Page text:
- Don’t Give Me No LipThe Cultural and Religious Roots of Leo Durocher’s Competitiveness
I come to play! I come to beat you! I come to kill you!Leo Durocher, Nice Guys Finish Last
All the stories of steroids and scandals aside, the American cultural imagination retains its faith in “the church of baseball.” Narratives of religiosity pervade the scholarship surrounding baseball. For example, the sport’s preference for tradition and ritual, the faith the sport and its teams inspire in fans, and the “green cathedrals” of ballparks themselves. Baseball possesses its own cognoscenti, an intellectual elite who appraise the game’s more nuanced aspects. This tension between being an insider and an outsider within baseball recalls Ludwig Wittgenstein’s argument that religious language resembles a kind of game. With both endeavors one learns by playing the game (or practicing the religion). Only later does intellectual affirmation provide new levels of deeper meaning.
But what about the dark side? Almost all religions possess some notion of evil; the dualistic Other serves several purposes: temptation, damnation, and an instructive place in narrative lessons about what not to do. Joseph Price writes, “Classically, the dualistic, cosmic conflict pits the forces of good against the forces of evil, light against darkness, creation against chaos, or it presents the Gnostic tension between flesh and spirit.”1 Baseball is no different; the 1919 Black Sox, Pete Rose, and now perhaps Barry Bonds and Mark McGwire stand as instructive examples of the harm baseball suffers when its practitioners sacrifice ultimate reward and salvation for short-term monetary gain and glory.
Then there’s Leo Durocher (1905–91), the many times married and divorced manager of the Dodgers and Giants who coined the phrase “nice guys finish last.” Durocher’s infamy in baseball enjoys many sources—and just as many [End Page 43] scriptural accounts. Rumors swirled about his rookie-year pilfering of Babe Ruth’s watch (untrue stories Ruth himself fueled out of dislike for Durocher).2 In every city Durocher played (New York, St. Louis, Cincinnati, Brooklyn), he rang up eye-popping gambling debts and often bounced checks when paying them off or buying fancy clothing. When not playing shortstop with grace and speed (albeit with a weak .247 batting average), Durocher ran around with a shady group of gangsters, Hollywood grafters, and pool hustlers. More than once he ended a ball game fighting with fans. These troubles followed Durocher throughout his baseball career. In 1947 things grew so bad that the Brooklyn Catholic Youth Organization (CYO) protested by withdrawing its numerous members from the Dodgers’ Knothole Gang. Frank Murphy, a US Supreme Court justice, and Westbrook Pegler, a widely-read columnist, also joined the rush to squelch Durocher’s style. Decades later, he was still at it, grinding away at his players and chasing women.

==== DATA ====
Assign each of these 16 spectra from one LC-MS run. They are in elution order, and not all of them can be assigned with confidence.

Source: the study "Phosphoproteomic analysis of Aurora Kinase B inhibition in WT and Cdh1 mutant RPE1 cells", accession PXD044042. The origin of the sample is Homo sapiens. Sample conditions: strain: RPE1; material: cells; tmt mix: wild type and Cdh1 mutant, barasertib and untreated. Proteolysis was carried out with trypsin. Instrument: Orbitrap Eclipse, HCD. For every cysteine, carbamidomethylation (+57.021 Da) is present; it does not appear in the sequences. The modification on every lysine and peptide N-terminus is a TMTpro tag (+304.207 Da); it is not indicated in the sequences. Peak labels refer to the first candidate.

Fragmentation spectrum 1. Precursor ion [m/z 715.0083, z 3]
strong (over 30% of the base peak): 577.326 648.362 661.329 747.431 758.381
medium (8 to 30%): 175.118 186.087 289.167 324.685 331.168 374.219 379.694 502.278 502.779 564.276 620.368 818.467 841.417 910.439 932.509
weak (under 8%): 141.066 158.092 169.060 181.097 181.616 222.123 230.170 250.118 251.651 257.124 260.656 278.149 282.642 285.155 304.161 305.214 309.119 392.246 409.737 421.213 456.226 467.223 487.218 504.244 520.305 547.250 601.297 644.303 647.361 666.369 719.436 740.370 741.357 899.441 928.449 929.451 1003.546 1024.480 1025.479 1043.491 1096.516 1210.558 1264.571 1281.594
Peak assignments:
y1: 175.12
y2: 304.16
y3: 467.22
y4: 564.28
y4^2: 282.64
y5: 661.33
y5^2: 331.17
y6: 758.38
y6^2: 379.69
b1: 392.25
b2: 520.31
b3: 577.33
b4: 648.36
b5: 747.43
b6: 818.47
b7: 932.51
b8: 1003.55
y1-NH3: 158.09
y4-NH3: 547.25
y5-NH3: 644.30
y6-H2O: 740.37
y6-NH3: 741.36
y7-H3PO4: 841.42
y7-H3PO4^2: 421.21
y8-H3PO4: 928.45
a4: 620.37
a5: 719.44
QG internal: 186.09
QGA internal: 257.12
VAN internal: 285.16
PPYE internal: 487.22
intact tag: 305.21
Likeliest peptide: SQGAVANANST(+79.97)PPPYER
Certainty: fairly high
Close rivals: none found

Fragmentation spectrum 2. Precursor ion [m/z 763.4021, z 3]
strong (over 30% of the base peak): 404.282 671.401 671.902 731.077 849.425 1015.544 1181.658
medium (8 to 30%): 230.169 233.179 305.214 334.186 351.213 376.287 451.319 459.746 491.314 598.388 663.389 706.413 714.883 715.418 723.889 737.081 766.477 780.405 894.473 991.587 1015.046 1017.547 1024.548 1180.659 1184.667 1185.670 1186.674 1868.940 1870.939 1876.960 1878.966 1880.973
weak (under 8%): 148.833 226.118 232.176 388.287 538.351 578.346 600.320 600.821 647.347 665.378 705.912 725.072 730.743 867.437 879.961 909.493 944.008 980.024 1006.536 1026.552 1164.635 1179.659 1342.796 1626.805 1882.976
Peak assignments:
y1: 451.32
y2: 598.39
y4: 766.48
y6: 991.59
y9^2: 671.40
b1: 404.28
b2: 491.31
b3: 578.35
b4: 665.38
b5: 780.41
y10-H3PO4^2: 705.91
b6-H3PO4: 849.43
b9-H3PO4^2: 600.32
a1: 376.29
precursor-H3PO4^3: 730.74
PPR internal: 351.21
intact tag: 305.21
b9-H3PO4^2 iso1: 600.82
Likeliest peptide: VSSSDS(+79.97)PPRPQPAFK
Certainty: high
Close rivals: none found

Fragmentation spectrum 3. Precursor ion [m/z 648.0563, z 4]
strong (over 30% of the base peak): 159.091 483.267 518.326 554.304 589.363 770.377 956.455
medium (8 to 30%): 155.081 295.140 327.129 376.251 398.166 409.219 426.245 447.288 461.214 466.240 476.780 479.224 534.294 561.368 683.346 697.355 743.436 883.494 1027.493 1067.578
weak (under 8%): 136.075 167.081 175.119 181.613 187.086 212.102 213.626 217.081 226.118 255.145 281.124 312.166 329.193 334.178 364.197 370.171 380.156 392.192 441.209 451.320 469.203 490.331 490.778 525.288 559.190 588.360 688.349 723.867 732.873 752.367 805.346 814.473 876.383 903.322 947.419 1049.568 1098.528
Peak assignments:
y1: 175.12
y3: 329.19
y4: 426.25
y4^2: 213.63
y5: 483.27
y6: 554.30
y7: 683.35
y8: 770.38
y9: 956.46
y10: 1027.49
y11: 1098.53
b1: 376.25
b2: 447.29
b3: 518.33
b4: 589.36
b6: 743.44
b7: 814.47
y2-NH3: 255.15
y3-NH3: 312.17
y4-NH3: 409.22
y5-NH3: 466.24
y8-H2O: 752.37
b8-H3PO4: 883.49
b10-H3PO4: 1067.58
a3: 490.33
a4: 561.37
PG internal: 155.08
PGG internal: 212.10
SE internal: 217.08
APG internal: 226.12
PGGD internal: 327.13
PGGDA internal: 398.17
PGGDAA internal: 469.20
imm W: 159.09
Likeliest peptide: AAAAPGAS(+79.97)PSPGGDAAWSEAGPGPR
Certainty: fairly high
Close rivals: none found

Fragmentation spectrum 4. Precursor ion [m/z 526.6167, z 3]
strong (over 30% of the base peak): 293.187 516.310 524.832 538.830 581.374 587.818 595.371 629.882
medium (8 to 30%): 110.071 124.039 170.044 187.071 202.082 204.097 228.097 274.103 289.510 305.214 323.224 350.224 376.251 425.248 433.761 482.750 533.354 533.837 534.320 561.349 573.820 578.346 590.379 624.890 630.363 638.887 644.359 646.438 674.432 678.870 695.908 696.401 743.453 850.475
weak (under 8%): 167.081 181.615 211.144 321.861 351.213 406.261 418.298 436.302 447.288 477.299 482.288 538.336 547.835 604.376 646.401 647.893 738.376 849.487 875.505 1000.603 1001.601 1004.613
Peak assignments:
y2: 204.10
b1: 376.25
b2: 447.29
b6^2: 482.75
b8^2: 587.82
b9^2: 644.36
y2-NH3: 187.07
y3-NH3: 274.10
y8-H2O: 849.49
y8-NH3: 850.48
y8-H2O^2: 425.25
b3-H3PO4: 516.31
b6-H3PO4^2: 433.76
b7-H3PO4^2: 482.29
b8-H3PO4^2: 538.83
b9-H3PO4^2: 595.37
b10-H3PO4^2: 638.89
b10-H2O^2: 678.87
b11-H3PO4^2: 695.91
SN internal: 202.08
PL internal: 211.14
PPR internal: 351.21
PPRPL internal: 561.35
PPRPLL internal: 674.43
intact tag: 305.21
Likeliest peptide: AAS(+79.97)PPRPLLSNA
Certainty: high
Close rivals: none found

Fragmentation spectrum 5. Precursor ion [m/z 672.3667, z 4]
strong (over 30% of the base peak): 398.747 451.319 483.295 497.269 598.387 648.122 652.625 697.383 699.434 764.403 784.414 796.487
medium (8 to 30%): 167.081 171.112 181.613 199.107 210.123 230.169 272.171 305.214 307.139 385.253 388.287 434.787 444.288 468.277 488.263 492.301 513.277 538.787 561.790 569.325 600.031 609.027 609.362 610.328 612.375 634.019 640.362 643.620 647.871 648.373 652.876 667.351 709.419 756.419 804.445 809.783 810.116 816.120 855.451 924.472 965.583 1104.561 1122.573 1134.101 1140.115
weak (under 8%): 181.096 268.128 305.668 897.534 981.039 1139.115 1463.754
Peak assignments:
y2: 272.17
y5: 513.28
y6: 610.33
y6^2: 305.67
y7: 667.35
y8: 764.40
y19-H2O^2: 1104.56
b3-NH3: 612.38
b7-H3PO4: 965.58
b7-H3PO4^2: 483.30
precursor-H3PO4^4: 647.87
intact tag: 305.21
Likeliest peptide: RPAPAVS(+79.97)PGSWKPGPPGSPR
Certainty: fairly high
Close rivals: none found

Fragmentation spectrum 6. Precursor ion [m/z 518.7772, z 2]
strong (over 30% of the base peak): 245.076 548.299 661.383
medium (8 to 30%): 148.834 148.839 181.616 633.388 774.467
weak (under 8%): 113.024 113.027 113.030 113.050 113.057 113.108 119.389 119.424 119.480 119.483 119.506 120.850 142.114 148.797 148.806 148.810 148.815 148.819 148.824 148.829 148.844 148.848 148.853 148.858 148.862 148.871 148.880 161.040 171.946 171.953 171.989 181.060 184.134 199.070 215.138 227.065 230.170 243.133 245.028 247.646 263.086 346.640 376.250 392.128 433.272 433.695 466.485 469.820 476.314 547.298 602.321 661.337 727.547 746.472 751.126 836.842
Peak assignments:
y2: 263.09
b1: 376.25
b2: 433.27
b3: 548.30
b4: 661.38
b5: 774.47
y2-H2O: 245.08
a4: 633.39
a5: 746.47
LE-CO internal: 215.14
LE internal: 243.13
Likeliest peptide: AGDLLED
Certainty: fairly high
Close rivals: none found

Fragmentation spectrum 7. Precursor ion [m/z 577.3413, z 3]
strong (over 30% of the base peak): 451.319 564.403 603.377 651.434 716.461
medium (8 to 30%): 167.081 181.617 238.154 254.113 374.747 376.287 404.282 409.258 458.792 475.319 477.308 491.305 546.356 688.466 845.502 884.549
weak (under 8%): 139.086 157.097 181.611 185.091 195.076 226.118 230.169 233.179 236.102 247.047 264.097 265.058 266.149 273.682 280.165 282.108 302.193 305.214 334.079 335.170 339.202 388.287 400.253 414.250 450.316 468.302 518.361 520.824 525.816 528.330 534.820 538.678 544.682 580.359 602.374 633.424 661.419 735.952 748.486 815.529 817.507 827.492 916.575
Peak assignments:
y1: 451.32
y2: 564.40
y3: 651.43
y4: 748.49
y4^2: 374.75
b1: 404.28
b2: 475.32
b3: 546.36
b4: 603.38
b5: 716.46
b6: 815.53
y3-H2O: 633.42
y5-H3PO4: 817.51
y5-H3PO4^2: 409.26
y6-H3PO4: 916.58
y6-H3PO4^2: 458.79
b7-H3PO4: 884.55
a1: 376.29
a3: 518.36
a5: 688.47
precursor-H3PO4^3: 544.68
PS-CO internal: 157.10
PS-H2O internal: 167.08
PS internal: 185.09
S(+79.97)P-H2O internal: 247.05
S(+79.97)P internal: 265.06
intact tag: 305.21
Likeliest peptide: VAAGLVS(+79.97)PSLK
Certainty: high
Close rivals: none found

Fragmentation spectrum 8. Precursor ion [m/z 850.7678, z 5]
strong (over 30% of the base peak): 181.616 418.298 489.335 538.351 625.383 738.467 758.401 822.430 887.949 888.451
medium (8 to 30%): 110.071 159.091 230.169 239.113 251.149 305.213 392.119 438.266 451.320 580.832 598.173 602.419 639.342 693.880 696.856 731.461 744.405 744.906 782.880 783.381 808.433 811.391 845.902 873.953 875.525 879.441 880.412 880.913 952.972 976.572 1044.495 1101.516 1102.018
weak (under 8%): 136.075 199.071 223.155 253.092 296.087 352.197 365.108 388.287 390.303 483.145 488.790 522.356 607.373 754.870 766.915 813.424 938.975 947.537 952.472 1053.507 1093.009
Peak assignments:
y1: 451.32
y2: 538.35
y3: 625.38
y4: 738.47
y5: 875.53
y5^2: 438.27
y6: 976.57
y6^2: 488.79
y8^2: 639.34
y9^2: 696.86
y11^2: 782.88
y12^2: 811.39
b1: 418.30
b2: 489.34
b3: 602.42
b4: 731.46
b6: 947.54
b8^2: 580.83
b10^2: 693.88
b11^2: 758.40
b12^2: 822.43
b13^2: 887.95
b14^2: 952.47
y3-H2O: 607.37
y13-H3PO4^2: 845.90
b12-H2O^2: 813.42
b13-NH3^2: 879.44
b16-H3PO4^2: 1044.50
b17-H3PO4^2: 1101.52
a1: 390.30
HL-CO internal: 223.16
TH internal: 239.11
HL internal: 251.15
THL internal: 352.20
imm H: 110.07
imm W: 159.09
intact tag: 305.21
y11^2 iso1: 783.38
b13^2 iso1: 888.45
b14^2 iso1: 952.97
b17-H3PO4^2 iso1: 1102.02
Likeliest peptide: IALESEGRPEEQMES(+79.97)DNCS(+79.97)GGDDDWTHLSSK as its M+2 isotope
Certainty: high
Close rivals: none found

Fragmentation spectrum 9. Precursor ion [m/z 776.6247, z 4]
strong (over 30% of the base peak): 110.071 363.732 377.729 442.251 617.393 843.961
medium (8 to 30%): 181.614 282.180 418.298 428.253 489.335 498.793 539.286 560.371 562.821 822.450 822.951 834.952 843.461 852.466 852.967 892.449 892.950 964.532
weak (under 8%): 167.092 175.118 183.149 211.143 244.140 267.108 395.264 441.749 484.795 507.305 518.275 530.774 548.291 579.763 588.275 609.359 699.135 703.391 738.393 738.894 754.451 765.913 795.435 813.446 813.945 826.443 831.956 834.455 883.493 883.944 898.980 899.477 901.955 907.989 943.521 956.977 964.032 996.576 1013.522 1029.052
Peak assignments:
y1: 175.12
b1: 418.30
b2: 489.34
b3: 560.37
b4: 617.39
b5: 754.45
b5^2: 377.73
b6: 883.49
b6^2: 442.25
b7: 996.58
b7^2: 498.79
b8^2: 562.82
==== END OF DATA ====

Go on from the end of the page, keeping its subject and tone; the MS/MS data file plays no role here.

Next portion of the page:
What really set Durocher apart, though, was his mouth. He stands as one of the greatest examples of a baseball “bench jockey.” His nickname “the Lip” came from Babe Ruth, frustrated with the younger Durocher’s inability to refrain from back talk. Baseball always held a role for verbal harassment of the other team, but Durocher took the role to unknown heights. Durocher yapped at everybody—off the field as well as on it. Jonathan Eig writes, “If Durocher spoke a sentence without curses, it was probably an accident, soon to be corrected. . . . Nowhere did he stay out of trouble, and nowhere did he shut up.”3 As a player, Durocher spouted off to everyone, including the game’s greats like Ty Cobb. When Detroit’s Bob “Fatty” Fothergill came to bat against the Yankees, the rookie Durocher brazenly called time from his shortstop position. Durocher ran in to the umpire protesting that Detroit was batting out of order. When informed that Fothergill was indeed the correct batter, Durocher responded flippantly that he had mistaken Fothergill’s girth for two players. Infuriated, Fothergill promptly grounded out on the next pitch.
Durocher played for four teams (Yankees, Reds, Cardinals, and Dodgers) from 1928 to 1945, and eventually managed four more (Dodgers, Giants, Cubs, and Astros). His managing career finally ended in 1973. During his tenure...